Autism spectrum disorder (ASD) refers to a complex group of generally lifelong developmental disorders, usually diagnosed in childhood. Characteristics of ASD may include problems communicating; difficulty relating to people, things, and events; repetitive movements or behaviors; and difficulty adjusting to unfamiliar surroundings or routines. ASD is called a “spectrum” disorder because it can cause very different symptoms. Some people have mild symptoms and others have much more severe ones. Estimates of autism vary and prevalence studies in the United States have looked only at children, but the most recent U.S. Government statistics estimate that about 1 in 68 children has ASD. It’s 4.5 times more common among boys than girls.
Many parents try complementary health approaches, usually along with conventional medical care, for their children with ASD.
- If you’re thinking about giving a child a dietary supplement or trying another complementary health approach, it’s especially important to consult your child’s health care provider. Few complementary approaches have been studied for children.1
- If you’re considering a dietary supplement, remember that “natural” does not mean “safe.” Some dietary supplements may have side effects, and some may interact with medications or other dietary supplements. Taking too much of a supplement or substituting supplements for prescription medicines can be harmful—and even life-threatening.
- The effects of special diets, such as a ketogenic diet, aren’t fully understood. People with ASD need to be monitored when they are on a special diet so they avoid any harmful side effects.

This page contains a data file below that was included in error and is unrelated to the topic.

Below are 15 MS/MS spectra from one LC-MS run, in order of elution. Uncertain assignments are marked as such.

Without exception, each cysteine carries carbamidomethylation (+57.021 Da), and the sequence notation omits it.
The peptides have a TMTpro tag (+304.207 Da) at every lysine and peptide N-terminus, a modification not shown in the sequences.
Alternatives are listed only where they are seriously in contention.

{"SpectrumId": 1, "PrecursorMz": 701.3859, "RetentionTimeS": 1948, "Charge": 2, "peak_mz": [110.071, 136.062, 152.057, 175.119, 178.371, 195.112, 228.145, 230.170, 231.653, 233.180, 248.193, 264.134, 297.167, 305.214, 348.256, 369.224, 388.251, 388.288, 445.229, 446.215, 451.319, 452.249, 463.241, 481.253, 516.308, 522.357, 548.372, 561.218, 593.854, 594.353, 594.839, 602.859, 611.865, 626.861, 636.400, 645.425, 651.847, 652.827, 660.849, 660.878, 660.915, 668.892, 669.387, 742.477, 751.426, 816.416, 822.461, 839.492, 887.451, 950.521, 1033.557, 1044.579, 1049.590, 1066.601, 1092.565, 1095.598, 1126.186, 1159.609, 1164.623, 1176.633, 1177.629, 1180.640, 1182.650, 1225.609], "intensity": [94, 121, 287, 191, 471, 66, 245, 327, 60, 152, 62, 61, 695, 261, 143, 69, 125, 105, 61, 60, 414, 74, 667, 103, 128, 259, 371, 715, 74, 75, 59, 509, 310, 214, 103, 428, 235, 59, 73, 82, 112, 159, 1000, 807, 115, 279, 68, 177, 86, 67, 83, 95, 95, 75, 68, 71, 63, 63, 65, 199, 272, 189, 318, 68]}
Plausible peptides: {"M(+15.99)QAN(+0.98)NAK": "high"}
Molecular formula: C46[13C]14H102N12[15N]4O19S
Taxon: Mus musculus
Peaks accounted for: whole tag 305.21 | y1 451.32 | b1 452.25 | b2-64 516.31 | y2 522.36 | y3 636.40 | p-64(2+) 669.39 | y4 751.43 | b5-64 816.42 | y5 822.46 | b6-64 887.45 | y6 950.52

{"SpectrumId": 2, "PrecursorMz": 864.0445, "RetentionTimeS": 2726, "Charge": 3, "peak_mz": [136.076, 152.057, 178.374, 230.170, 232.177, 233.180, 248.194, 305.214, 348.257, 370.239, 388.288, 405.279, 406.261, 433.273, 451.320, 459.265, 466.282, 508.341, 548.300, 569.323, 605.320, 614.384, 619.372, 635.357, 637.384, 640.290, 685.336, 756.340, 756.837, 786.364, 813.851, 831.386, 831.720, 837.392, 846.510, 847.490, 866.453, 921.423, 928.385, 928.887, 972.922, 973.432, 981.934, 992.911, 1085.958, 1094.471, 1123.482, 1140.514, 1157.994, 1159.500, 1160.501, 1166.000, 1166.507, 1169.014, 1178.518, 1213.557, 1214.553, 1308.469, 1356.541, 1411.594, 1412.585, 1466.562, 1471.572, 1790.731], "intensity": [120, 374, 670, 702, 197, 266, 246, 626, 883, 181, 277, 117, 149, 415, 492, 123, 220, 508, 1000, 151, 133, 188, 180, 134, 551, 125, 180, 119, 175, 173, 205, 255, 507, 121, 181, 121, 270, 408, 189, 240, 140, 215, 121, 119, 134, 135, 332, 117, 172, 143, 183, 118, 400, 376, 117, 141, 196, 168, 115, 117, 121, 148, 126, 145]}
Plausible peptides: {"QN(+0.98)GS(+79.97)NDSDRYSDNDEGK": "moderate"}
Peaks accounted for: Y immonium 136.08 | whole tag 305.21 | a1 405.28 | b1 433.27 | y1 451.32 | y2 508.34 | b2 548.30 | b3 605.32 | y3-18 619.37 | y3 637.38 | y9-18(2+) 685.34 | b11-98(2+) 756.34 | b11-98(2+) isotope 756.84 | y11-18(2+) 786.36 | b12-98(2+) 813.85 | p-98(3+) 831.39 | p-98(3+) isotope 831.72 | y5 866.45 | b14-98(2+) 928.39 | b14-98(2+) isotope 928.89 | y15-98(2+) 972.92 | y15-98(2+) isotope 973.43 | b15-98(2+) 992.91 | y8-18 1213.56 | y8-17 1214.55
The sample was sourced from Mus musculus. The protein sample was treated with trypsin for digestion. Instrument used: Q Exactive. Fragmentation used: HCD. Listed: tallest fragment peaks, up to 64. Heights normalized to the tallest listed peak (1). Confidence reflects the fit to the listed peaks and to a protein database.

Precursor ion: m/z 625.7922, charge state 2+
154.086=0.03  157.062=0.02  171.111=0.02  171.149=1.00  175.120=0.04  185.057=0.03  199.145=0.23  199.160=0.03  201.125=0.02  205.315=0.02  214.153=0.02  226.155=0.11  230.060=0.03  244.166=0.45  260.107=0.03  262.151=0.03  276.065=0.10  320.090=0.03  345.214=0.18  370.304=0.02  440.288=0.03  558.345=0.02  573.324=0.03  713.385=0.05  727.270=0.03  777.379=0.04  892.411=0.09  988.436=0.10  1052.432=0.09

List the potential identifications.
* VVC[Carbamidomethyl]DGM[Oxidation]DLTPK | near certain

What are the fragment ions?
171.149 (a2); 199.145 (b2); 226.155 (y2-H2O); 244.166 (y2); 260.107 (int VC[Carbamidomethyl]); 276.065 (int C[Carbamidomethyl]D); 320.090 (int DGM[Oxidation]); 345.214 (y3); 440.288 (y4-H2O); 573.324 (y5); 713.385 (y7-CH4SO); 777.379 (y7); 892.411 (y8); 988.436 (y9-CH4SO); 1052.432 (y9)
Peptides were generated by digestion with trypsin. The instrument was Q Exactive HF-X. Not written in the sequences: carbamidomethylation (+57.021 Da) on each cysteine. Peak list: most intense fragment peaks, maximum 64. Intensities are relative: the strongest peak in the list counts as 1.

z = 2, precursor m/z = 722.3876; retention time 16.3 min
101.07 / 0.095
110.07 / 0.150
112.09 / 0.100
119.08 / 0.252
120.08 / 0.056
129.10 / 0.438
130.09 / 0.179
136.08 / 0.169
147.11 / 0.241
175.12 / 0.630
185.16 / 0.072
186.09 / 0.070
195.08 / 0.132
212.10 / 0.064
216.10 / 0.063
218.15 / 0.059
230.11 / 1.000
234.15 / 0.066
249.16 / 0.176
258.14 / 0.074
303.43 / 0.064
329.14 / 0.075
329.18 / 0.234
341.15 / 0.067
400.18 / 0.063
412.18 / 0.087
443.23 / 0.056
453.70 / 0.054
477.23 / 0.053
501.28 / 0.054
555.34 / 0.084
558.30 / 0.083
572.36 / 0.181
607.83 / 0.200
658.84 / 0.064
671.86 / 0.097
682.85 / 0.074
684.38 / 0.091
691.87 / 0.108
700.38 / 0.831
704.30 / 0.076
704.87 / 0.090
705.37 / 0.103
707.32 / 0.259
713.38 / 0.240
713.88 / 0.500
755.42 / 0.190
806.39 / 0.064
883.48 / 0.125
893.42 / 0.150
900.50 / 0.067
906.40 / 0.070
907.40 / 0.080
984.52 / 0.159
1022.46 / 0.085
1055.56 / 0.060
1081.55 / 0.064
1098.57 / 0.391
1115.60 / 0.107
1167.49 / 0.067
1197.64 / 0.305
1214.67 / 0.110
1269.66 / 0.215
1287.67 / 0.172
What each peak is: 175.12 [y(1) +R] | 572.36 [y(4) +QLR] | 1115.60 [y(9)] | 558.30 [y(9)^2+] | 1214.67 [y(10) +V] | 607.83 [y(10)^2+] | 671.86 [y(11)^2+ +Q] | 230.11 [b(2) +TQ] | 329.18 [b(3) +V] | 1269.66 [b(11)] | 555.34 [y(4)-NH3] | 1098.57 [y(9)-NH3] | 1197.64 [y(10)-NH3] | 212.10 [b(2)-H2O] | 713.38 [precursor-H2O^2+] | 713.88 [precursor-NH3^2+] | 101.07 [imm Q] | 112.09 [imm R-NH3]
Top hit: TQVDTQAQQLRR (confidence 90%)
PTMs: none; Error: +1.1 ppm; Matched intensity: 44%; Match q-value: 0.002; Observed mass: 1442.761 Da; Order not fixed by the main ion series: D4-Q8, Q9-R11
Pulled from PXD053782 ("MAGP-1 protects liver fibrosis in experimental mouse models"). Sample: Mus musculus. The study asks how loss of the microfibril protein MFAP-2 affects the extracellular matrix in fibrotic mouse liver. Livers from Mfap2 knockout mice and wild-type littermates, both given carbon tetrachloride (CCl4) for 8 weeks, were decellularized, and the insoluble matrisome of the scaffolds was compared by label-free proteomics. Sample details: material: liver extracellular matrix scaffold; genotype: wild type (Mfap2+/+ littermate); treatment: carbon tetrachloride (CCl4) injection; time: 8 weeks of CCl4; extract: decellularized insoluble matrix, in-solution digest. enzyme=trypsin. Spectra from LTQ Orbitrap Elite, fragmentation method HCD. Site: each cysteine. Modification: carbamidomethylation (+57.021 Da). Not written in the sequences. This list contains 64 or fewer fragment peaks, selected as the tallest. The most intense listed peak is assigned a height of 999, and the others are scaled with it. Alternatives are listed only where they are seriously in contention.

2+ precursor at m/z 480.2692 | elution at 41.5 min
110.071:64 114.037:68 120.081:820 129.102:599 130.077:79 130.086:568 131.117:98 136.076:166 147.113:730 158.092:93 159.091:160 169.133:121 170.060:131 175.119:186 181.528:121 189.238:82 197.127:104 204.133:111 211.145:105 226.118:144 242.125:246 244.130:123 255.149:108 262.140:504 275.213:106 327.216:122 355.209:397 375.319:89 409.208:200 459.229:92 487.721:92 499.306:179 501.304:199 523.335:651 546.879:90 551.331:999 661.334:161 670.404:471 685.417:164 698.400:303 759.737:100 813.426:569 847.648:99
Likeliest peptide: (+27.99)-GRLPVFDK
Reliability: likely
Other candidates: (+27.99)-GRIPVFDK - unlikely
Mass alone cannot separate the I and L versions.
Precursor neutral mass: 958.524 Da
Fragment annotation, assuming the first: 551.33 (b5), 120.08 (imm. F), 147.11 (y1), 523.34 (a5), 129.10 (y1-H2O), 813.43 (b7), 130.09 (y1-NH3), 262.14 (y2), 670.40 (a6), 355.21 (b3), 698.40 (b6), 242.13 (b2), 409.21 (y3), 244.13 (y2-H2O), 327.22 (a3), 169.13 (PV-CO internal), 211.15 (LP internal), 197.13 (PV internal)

- Marijuana hasn’t been studied for ASD, though there’s interest in its use by some patient groups to help with behavioral symptoms associated with ASD. The National Institute on Drug Abuse has information on many aspects of marijuana, including how chemicals in it affect people’s brain and body.
- Talk to your child’s health care provider to get help assessing what, if any, complementary approach would help your child, since children respond differently to interventions.
1 In the past, children were often excluded from research studies due to special protections, and findings from studies of adults were applied to children. Today, the National Institutes of Health requires that children be included in all studies, unless there are scientific and ethical reasons not to.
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